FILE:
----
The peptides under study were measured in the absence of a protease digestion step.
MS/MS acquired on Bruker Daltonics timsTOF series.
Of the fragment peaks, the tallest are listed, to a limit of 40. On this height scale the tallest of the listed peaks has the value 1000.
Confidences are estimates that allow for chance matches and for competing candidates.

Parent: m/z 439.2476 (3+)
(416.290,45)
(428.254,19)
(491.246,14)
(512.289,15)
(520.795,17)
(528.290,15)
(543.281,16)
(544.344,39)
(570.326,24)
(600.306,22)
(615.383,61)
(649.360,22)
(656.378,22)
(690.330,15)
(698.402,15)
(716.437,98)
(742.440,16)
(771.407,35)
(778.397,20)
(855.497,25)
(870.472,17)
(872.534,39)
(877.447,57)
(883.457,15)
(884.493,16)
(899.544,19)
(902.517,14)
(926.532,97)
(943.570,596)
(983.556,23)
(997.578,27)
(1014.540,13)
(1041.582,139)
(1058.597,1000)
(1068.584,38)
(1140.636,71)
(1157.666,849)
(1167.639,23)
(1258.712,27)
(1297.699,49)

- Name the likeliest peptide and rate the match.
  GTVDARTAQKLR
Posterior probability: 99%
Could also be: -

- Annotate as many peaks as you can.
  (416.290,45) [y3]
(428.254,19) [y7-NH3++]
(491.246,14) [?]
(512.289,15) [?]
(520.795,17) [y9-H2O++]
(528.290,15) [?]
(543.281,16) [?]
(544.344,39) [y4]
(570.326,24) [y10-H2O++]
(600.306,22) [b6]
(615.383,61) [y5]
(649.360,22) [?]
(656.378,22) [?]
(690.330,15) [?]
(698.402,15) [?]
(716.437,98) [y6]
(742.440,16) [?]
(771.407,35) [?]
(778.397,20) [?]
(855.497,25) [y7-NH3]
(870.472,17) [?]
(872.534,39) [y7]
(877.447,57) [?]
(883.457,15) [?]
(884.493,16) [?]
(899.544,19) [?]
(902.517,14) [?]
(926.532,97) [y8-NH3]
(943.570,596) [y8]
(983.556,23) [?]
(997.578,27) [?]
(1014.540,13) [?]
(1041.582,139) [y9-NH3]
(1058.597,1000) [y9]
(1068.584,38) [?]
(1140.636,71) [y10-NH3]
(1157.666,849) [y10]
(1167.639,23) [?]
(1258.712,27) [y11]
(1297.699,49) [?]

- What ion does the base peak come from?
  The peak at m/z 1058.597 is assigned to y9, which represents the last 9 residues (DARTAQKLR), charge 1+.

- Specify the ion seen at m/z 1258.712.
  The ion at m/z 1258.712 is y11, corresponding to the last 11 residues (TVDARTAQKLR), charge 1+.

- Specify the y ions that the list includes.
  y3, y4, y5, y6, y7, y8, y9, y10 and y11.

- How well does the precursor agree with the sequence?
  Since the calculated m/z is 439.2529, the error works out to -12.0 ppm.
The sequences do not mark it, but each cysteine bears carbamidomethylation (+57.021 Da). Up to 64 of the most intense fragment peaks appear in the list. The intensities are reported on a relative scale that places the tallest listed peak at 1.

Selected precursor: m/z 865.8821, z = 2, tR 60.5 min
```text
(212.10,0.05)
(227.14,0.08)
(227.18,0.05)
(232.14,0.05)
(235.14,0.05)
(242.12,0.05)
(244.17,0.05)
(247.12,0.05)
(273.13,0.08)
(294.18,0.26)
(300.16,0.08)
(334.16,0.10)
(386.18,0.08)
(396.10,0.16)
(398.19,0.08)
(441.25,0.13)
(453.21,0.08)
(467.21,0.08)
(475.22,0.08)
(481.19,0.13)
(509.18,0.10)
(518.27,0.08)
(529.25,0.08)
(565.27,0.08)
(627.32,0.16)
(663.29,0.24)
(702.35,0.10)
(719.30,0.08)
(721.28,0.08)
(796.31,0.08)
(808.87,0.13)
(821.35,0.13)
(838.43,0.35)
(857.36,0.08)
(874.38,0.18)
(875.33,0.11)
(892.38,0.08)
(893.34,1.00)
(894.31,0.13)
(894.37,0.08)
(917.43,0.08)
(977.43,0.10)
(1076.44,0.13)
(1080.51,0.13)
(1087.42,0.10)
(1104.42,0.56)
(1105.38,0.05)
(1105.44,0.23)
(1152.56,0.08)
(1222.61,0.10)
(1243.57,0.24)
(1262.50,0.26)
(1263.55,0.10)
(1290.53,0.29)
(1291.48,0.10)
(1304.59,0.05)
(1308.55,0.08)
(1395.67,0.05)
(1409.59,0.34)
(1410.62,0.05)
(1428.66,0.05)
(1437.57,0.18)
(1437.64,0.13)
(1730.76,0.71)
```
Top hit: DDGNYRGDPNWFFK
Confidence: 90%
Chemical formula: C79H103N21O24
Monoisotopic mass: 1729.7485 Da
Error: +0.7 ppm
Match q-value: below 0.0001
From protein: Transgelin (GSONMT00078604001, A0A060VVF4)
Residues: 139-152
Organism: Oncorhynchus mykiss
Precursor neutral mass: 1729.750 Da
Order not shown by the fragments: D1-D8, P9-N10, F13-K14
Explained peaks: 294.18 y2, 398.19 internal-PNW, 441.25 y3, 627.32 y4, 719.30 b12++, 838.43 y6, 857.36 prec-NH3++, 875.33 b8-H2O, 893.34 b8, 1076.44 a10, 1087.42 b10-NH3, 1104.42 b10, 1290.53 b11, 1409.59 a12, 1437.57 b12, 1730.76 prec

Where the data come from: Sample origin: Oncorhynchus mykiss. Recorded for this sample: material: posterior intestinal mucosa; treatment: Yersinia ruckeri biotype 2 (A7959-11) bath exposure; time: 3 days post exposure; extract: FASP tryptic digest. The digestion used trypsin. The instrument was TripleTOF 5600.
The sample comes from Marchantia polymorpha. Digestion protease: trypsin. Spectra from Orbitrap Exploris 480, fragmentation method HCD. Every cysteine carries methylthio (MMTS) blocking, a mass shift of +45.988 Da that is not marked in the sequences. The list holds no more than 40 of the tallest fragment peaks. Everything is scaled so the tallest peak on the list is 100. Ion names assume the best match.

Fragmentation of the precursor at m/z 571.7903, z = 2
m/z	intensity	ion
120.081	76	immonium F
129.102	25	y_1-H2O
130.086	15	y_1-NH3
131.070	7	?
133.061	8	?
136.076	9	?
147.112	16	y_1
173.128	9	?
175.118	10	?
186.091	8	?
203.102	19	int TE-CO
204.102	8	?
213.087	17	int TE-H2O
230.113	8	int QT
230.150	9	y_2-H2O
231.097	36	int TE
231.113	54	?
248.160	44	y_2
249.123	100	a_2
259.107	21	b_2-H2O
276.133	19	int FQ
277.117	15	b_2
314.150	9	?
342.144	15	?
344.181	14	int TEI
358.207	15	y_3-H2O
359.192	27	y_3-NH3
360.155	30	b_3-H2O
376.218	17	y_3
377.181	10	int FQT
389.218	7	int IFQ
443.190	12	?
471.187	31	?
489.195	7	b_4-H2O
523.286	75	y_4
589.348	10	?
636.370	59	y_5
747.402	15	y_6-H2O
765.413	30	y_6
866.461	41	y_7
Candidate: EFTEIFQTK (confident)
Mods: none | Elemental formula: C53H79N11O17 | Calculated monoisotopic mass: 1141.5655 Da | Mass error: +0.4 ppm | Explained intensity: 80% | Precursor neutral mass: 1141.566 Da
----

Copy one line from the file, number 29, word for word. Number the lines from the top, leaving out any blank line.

(883.457,15)